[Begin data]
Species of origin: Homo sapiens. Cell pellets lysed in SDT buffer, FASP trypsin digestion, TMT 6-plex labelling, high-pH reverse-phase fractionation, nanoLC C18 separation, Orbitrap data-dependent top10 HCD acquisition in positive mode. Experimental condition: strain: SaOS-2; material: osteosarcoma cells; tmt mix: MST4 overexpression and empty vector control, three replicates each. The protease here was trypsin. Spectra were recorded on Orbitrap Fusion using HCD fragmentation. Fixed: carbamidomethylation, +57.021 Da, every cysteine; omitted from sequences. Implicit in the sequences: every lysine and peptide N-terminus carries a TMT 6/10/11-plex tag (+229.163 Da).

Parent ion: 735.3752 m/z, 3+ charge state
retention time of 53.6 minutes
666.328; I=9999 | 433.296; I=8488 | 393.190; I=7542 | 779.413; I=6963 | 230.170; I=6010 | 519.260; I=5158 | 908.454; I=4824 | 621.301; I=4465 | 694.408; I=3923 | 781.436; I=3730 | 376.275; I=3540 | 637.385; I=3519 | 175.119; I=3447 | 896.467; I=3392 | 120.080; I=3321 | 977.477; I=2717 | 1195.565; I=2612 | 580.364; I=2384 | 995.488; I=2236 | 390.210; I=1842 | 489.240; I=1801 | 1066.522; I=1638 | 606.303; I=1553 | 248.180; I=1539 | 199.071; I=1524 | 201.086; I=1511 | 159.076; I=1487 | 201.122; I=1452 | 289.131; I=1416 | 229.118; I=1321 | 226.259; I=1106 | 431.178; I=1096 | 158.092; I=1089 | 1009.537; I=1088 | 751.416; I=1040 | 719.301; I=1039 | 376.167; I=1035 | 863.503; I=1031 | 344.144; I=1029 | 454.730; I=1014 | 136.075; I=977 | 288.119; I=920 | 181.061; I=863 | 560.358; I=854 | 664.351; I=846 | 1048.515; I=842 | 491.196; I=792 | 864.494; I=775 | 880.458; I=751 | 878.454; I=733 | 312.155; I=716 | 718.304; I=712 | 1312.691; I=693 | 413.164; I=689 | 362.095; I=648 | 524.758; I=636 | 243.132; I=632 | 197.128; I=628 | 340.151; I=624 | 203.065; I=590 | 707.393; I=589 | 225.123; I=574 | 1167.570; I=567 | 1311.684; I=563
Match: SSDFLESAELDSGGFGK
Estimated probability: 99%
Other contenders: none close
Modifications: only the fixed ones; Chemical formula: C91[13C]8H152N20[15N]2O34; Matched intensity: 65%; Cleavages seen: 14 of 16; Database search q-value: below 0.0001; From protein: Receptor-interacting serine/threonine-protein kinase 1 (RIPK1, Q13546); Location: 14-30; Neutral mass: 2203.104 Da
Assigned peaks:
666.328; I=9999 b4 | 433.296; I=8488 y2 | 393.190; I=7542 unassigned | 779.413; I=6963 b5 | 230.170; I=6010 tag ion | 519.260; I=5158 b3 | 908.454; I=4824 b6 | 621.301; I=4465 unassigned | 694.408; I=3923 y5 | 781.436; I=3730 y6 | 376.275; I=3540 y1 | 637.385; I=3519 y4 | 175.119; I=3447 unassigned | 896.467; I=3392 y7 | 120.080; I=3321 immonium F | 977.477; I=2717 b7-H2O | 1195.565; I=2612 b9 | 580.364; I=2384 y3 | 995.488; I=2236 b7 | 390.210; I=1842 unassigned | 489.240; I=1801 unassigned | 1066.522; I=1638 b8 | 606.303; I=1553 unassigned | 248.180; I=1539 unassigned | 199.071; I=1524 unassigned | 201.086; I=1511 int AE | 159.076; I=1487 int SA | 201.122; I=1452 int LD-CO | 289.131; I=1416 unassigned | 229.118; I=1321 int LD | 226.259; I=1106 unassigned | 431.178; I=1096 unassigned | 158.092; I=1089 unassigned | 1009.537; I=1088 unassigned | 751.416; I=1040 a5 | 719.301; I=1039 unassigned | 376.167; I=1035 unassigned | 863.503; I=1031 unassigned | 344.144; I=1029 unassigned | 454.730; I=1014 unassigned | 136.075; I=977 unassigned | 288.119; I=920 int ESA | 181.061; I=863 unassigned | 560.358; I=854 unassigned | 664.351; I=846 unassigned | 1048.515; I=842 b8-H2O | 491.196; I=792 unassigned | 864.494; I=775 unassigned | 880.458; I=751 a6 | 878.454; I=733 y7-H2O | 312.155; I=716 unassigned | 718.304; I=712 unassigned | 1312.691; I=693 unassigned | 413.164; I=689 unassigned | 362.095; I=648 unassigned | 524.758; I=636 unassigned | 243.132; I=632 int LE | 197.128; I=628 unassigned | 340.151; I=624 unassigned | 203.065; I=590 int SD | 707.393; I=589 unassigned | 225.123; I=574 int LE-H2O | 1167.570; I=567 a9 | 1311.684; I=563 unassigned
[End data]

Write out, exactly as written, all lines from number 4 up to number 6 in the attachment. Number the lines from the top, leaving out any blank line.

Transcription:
666.328; I=9999 | 433.296; I=8488 | 393.190; I=7542 | 779.413; I=6963 | 230.170; I=6010 | 519.260; I=5158 | 908.454; I=4824 | 621.301; I=4465 | 694.408; I=3923 | 781.436; I=3730 | 376.275; I=3540 | 637.385; I=3519 | 175.119; I=3447 | 896.467; I=3392 | 120.080; I=3321 | 977.477; I=2717 | 1195.565; I=2612 | 580.364; I=2384 | 995.488; I=2236 | 390.210; I=1842 | 489.240; I=1801 | 1066.522; I=1638 | 606.303; I=1553 | 248.180; I=1539 | 199.071; I=1524 | 201.086; I=1511 | 159.076; I=1487 | 201.122; I=1452 | 289.131; I=1416 | 229.118; I=1321 | 226.259; I=1106 | 431.178; I=1096 | 158.092; I=1089 | 1009.537; I=1088 | 751.416; I=1040 | 719.301; I=1039 | 376.167; I=1035 | 863.503; I=1031 | 344.144; I=1029 | 454.730; I=1014 | 136.075; I=977 | 288.119; I=920 | 181.061; I=863 | 560.358; I=854 | 664.351; I=846 | 1048.515; I=842 | 491.196; I=792 | 864.494; I=775 | 880.458; I=751 | 878.454; I=733 | 312.155; I=716 | 718.304; I=712 | 1312.691; I=693 | 413.164; I=689 | 362.095; I=648 | 524.758; I=636 | 243.132; I=632 | 197.128; I=628 | 340.151; I=624 | 203.065; I=590 | 707.393; I=589 | 225.123; I=574 | 1167.570; I=567 | 1311.684; I=563
Match: SSDFLESAELDSGGFGK
Estimated probability: 99%